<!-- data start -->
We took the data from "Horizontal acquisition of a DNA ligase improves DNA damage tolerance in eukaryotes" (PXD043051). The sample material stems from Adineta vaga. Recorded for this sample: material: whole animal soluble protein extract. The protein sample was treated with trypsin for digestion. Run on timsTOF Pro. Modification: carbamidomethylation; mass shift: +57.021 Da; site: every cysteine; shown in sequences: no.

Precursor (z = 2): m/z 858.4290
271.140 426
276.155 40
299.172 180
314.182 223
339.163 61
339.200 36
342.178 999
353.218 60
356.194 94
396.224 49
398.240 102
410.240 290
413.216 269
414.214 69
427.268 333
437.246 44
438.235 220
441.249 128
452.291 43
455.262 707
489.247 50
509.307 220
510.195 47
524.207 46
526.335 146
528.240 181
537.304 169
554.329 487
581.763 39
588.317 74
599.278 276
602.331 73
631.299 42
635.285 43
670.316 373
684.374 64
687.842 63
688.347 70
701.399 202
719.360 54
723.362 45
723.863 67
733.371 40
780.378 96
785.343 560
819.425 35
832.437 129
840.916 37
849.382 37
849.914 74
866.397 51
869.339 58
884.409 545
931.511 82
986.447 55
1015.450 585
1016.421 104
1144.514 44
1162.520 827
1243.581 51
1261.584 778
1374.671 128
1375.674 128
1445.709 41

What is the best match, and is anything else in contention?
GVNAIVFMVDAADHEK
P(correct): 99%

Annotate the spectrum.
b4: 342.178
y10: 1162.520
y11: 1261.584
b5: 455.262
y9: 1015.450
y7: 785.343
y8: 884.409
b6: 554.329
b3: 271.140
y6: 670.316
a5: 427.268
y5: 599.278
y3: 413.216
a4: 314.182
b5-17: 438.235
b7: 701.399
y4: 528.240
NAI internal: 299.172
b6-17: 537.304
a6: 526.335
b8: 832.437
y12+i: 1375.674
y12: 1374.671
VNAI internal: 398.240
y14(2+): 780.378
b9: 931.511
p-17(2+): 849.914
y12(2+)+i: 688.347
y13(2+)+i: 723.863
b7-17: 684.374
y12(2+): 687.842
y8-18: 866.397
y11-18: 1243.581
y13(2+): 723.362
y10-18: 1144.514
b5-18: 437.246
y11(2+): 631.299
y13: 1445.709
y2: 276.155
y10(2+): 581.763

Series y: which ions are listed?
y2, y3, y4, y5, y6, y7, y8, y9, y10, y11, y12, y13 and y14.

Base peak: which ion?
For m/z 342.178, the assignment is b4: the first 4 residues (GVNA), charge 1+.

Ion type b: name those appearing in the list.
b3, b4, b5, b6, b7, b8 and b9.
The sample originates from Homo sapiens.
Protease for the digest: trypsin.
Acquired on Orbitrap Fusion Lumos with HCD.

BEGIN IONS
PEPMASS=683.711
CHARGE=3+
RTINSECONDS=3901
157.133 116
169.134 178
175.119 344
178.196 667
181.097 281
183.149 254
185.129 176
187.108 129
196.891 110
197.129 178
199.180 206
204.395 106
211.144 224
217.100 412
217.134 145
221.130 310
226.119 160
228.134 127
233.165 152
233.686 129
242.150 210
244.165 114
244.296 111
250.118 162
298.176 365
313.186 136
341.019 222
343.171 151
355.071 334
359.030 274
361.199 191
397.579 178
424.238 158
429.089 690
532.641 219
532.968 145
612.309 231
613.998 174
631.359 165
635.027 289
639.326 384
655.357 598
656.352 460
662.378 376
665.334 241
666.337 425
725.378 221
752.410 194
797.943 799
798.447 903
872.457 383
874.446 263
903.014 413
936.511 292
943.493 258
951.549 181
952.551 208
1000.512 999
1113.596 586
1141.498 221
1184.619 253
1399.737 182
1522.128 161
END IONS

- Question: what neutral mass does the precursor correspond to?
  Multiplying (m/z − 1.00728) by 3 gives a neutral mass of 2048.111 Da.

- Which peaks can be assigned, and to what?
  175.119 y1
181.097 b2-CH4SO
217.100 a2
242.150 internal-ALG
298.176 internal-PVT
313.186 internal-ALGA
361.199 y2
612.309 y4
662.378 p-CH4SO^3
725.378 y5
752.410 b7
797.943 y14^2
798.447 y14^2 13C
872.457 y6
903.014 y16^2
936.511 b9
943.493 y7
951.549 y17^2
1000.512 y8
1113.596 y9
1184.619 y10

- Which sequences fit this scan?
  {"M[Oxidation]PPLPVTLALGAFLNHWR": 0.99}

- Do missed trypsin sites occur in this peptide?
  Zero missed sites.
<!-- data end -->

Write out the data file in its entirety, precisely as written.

We took the data from "Horizontal acquisition of a DNA ligase improves DNA damage tolerance in eukaryotes" (PXD043051). The sample material stems from Adineta vaga. Recorded for this sample: material: whole animal soluble protein extract. The protein sample was treated with trypsin for digestion. Run on timsTOF Pro. Modification: carbamidomethylation; mass shift: +57.021 Da; site: every cysteine; shown in sequences: no.

Precursor (z = 2): m/z 858.4290
271.140 426
276.155 40
299.172 180
314.182 223
339.163 61
339.200 36
342.178 999
353.218 60
356.194 94
396.224 49
398.240 102
410.240 290
413.216 269
414.214 69
427.268 333
437.246 44
438.235 220
441.249 128
452.291 43
455.262 707
489.247 50
509.307 220
510.195 47
524.207 46
526.335 146
528.240 181
537.304 169
554.329 487
581.763 39
588.317 74
599.278 276
602.331 73
631.299 42
635.285 43
670.316 373
684.374 64
687.842 63
688.347 70
701.399 202
719.360 54
723.362 45
723.863 67
733.371 40
780.378 96
785.343 560
819.425 35
832.437 129
840.916 37
849.382 37
849.914 74
866.397 51
869.339 58
884.409 545
931.511 82
986.447 55
1015.450 585
1016.421 104
1144.514 44
1162.520 827
1243.581 51
1261.584 778
1374.671 128
1375.674 128
1445.709 41

What is the best match, and is anything else in contention?
GVNAIVFMVDAADHEK
P(correct): 99%

Annotate the spectrum.
b4: 342.178
y10: 1162.520
y11: 1261.584
b5: 455.262
y9: 1015.450
y7: 785.343
y8: 884.409
b6: 554.329
b3: 271.140
y6: 670.316
a5: 427.268
y5: 599.278
y3: 413.216
a4: 314.182
b5-17: 438.235
b7: 701.399
y4: 528.240
NAI internal: 299.172
b6-17: 537.304
a6: 526.335
b8: 832.437
y12+i: 1375.674
y12: 1374.671
VNAI internal: 398.240
y14(2+): 780.378
b9: 931.511
p-17(2+): 849.914
y12(2+)+i: 688.347
y13(2+)+i: 723.863
b7-17: 684.374
y12(2+): 687.842
y8-18: 866.397
y11-18: 1243.581
y13(2+): 723.362
y10-18: 1144.514
b5-18: 437.246
y11(2+): 631.299
y13: 1445.709
y2: 276.155
y10(2+): 581.763

Series y: which ions are listed?
y2, y3, y4, y5, y6, y7, y8, y9, y10, y11, y12, y13 and y14.

Base peak: which ion?
For m/z 342.178, the assignment is b4: the first 4 residues (GVNA), charge 1+.

Ion type b: name those appearing in the list.
b3, b4, b5, b6, b7, b8 and b9.
The sample originates from Homo sapiens.
Protease for the digest: trypsin.
Acquired on Orbitrap Fusion Lumos with HCD.

BEGIN IONS
PEPMASS=683.711
CHARGE=3+
RTINSECONDS=3901
157.133 116
169.134 178
175.119 344
178.196 667
181.097 281
183.149 254
185.129 176
187.108 129
196.891 110
197.129 178
199.180 206
204.395 106
211.144 224
217.100 412
217.134 145
221.130 310
226.119 160
228.134 127
233.165 152
233.686 129
242.150 210
244.165 114
244.296 111
250.118 162
298.176 365
313.186 136
341.019 222
343.171 151
355.071 334
359.030 274
361.199 191
397.579 178
424.238 158
429.089 690
532.641 219
532.968 145
612.309 231
613.998 174
631.359 165
635.027 289
639.326 384
655.357 598
656.352 460
662.378 376
665.334 241
666.337 425
725.378 221
752.410 194
797.943 799
798.447 903
872.457 383
874.446 263
903.014 413
936.511 292
943.493 258
951.549 181
952.551 208
1000.512 999
1113.596 586
1141.498 221
1184.619 253
1399.737 182
1522.128 161
END IONS

- Question: what neutral mass does the precursor correspond to?
  Multiplying (m/z − 1.00728) by 3 gives a neutral mass of 2048.111 Da.

- Which peaks can be assigned, and to what?
  175.119 y1
181.097 b2-CH4SO
217.100 a2
242.150 internal-ALG
298.176 internal-PVT
313.186 internal-ALGA
361.199 y2
612.309 y4
662.378 p-CH4SO^3
725.378 y5
752.410 b7
797.943 y14^2
798.447 y14^2 13C
872.457 y6
903.014 y16^2
936.511 b9
943.493 y7
951.549 y17^2
1000.512 y8
1113.596 y9
1184.619 y10

- Which sequences fit this scan?
  {"M[Oxidation]PPLPVTLALGAFLNHWR": 0.99}

- Do missed trypsin sites occur in this peptide?
  Zero missed sites.